“The Art of Humanity,” a collection of around 3,000 works by artists from 14 countries, was unveiled at the Pratt Institute of New York this week. The works in the 3.9-inch-by-4.7-inch format were created by artists from regions including Australia, Afghanistan, China, Japan, Iran, Israel, Syria, Tibet, Italy, Chile, the Americas, Egypt, South Africa, and Tunisia. They are an extract of a global collection that has now passed the 100-nation milestone.
“We are interested in understanding the public, which is always different from one exhibition to the next,” Luciano Benetton told WWD. “We chose this creative university because the project targets young people and we want to understand what they think.”
Benetton was enthusiastic about the art world, which “is much more democratic — there are no discussions, no differences, no jealousy.” The arts and culture, he said, are tools to battle intolerance. “We aim to show the world as we would like it to be: colorful, in peace and without walls, building bridges between apparently conflicting ideologies and faiths.”
The choice of the exhibition, admitted Benetton, is “provocative” at a time when many countries are shutting their borders and politicians talk about building protective walls. “It is right to encourage dialogue, things are not worked out because there is little will to do so,” contended Benetton, the cofounder of the namesake Italian clothing and textile manufacturer, who left his role as chairman in 2012.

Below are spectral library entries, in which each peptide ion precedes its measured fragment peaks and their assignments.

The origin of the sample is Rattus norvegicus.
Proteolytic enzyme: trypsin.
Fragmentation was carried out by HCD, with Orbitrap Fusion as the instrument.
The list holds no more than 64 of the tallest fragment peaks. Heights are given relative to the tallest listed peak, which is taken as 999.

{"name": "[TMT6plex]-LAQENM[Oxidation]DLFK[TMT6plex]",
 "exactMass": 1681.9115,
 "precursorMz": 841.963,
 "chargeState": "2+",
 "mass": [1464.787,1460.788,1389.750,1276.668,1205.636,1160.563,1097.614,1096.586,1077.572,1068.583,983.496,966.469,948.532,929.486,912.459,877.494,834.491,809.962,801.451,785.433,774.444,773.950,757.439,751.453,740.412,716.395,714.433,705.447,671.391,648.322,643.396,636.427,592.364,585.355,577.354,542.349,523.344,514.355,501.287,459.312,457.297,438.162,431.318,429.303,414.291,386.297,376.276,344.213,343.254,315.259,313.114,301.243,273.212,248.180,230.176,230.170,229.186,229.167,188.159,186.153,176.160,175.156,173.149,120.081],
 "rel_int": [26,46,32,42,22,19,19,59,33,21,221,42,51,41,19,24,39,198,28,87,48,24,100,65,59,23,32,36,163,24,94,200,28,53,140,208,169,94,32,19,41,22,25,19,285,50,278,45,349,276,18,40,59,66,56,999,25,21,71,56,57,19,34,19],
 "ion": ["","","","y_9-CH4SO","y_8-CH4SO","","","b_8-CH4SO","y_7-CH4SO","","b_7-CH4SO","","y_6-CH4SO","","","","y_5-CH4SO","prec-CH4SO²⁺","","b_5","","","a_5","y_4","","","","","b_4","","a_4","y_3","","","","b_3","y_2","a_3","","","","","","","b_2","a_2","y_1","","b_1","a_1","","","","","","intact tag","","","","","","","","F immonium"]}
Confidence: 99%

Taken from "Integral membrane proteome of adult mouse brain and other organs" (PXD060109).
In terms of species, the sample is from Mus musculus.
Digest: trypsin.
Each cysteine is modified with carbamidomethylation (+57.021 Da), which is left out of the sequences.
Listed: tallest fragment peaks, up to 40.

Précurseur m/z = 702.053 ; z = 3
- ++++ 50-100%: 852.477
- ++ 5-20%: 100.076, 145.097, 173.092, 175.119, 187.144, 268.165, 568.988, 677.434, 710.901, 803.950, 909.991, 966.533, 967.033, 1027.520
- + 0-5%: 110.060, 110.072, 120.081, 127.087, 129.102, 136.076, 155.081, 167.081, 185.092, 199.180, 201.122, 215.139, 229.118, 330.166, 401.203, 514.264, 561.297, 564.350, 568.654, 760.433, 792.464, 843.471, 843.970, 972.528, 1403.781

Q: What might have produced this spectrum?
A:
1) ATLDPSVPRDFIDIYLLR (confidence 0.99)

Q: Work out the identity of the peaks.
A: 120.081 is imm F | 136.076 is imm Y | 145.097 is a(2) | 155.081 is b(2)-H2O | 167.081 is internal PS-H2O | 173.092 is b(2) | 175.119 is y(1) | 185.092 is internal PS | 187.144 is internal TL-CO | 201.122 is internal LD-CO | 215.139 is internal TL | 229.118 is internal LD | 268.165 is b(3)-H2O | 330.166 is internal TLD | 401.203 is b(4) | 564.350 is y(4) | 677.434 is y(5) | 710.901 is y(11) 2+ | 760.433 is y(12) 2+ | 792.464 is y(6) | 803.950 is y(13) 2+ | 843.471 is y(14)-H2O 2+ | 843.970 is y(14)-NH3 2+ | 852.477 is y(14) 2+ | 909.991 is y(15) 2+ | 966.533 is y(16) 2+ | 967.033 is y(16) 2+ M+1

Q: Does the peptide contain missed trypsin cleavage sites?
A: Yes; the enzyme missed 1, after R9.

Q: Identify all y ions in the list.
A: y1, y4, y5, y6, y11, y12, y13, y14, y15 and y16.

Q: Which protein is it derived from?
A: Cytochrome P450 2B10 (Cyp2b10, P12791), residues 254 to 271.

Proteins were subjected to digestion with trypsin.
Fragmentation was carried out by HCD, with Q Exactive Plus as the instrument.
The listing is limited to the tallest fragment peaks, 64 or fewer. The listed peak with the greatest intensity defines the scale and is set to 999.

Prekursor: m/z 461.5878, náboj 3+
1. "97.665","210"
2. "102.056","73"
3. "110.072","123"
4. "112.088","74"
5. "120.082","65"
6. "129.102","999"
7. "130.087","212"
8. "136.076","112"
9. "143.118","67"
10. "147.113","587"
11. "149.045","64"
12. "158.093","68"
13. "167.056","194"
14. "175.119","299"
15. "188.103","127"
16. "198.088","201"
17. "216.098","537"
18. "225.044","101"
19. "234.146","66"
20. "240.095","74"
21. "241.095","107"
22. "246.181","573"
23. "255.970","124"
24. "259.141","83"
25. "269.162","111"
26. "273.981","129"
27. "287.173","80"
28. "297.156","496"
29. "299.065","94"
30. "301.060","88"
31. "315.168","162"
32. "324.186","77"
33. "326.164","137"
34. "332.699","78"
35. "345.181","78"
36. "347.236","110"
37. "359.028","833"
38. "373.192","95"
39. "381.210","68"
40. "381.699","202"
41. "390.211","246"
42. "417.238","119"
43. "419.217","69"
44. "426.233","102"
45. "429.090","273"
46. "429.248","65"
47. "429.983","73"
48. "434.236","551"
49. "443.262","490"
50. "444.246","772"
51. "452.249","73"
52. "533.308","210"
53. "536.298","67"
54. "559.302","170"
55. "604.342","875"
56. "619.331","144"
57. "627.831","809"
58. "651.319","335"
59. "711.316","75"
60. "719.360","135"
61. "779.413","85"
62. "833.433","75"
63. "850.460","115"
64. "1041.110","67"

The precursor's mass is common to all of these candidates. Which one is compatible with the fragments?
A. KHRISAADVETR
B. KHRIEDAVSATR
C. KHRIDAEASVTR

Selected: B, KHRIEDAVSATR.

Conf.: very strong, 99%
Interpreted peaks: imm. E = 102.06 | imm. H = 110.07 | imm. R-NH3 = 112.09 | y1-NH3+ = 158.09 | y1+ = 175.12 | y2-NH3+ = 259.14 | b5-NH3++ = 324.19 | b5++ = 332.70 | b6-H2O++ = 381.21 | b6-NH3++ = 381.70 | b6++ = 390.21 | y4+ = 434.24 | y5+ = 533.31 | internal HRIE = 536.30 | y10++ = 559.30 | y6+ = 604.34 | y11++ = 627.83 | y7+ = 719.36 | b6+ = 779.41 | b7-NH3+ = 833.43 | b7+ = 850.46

The exhibit is on until Saturday in New York at a time when Donald Trump, the presumptive Republican nominee for president, is speaking of walling off Mexico. Benetton said, “The U.S. represents us all. I hope these are boutades [jokes]. After all, it wouldn’t be possible.”
A tireless globetrotter, Benetton was setting off to China to prepare the next Imago Mundi exhibition. “There are 55 minority groups in China,” he said, envisaging “an extraordinary period of work” spanning two to three years until each minority is represented. Imago Mundi exhibitions have traveled from Venice at the 2013 Biennale to Senegal, New Orleans and Vienna, to name a few.
“The Art of Humanity” marks Imago Mundi’s debut on the Google Cultural Institute platform, which houses the works of many museums and art projects around the world, allowing virtual visitors to have access.
On its web site, Benetton is also launching a creative competition to submit an ad campaign for Imago Mundi. Whoever is selected will develop the project at Benetton’s communication and research center Fabrica.